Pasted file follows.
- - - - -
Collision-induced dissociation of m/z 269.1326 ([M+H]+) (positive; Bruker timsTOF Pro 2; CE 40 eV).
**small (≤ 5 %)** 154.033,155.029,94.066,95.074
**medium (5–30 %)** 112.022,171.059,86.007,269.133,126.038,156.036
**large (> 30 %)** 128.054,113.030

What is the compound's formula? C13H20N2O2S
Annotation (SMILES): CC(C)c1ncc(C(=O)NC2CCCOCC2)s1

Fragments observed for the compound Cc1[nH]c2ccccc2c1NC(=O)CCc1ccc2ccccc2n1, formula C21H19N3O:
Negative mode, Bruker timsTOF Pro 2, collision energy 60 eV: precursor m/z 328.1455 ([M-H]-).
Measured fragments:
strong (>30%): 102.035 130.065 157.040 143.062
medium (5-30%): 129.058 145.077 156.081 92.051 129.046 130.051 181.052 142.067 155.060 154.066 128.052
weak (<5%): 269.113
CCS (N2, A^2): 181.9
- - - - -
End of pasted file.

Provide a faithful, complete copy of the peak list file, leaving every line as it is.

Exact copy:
Collision-induced dissociation of m/z 269.1326 ([M+H]+) (positive; Bruker timsTOF Pro 2; CE 40 eV).
**small (≤ 5 %)** 154.033,155.029,94.066,95.074
**medium (5–30 %)** 112.022,171.059,86.007,269.133,126.038,156.036
**large (> 30 %)** 128.054,113.030

What is the compound's formula? C13H20N2O2S
Annotation (SMILES): CC(C)c1ncc(C(=O)NC2CCCOCC2)s1

Fragments observed for the compound Cc1[nH]c2ccccc2c1NC(=O)CCc1ccc2ccccc2n1, formula C21H19N3O:
Negative mode, Bruker timsTOF Pro 2, collision energy 60 eV: precursor m/z 328.1455 ([M-H]-).
Measured fragments:
strong (>30%): 102.035 130.065 157.040 143.062
medium (5-30%): 129.058 145.077 156.081 92.051 129.046 130.051 181.052 142.067 155.060 154.066 128.052
weak (<5%): 269.113
CCS (N2, A^2): 181.9